During the afternoon, my other colleagues were seeing guests who had been brought across from the dependency unit in another centre in London. Later on in the day, we were running a bit late with the guests getting a bit agitated waiting to be seen and I jumped back onto the van to see some of them. This included a lovely chap who came into my van crying as he had been pushed over that morning and smashed his front tooth. He was very upset and plenty of tears were shed because of the pain he was in and when I managed to look his UR1 had a mid 1/3 root fracture and was very mobile. The extraction was of the tooth was uneventful but as soon as we had finished, the tears vanished and he gave me a wonderful grin (now a little gappy) and couldn't stop saying thank you. All of the team went home with smiles after this!


Day 2

The second day I did was actually the final day we were able to see guests so things were a little busy!

In the morning, instead of being in the vans I went out to one of the other centres to do screening and triaging; the aim being to bring back some guests to be treated in the afternoon.

It was really interesting to get to know the guests and their priorities during that morning. I saw plenty of people who needed a couple of fillings or who like a clean but the prospect of leaving the centre for an entire afternoon was not a priority for some who needed to do their laundry or had appointments booked at CV workshops. We also saw a huge variety of guests, some who just needed a scale and polish and clearly looked after their mouths, to those who had multiple carious teeth, retained roots or signs of Meth Mouth. Even if the guests didn't want to come back to the vans with us we were still able to give out our information leaflets about where to find a dentist throughout the year (see picture below), as well as oral health advice and fluoride varnish applications.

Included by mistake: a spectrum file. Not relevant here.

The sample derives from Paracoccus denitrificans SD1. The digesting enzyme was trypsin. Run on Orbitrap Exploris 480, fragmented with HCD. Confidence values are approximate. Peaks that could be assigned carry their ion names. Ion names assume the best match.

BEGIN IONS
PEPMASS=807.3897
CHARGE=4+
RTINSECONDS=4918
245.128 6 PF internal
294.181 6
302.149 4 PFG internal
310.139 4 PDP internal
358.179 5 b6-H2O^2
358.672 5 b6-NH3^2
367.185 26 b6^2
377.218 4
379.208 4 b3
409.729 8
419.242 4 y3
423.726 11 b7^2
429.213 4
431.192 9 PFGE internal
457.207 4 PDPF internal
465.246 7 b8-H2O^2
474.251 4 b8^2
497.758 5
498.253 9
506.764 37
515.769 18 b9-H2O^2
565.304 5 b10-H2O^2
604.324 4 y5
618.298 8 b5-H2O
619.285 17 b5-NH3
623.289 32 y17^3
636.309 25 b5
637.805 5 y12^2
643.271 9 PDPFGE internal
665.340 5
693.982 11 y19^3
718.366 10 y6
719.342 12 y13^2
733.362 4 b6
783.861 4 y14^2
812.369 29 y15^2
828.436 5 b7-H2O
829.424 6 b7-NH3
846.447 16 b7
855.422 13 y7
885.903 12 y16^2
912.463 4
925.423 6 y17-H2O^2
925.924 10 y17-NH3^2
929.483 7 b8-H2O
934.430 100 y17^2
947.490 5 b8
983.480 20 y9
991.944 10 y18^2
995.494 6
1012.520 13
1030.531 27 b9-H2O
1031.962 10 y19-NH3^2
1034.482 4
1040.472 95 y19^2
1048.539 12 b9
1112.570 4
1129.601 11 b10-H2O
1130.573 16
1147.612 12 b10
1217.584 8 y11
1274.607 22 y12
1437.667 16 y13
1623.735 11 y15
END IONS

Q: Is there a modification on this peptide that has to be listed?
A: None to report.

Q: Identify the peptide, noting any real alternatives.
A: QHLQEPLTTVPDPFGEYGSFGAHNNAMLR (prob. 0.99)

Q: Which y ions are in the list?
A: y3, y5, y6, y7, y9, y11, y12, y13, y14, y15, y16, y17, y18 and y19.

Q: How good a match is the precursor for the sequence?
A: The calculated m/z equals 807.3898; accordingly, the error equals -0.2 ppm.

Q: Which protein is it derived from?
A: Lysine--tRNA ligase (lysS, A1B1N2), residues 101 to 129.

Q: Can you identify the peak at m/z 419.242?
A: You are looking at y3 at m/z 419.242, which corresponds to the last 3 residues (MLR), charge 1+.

After bringing back about 8 guests, I spent the afternoon on reception chatting to the guests while they waited, giving out oral health packs to other guests in the centre and helping to organise checking people in and out of the vans for their treatment. 


The Crisis leaflet given to guests after their treatment letting them know where homeless people can access dental care throughout the year

I absolutely loved my time at Crisis; working in such an enthusiastic and kind team was a pleasure, everyone was willing to get stuck in wherever they were needed. Over the Christmas period, the 2 dental sites saw over 400 guests! I think there would definitely be demand for more if there were more dental vans. I did notice that on both days there were more dentists than dental nurses. If you are a dental nurse and you'd be interested in volunteering keep an eye out around October to apply. 

To see more about Crisis go to their website


Have you volunteered for Crisis at Christmas? What was your experience like? Let me know in the comments below.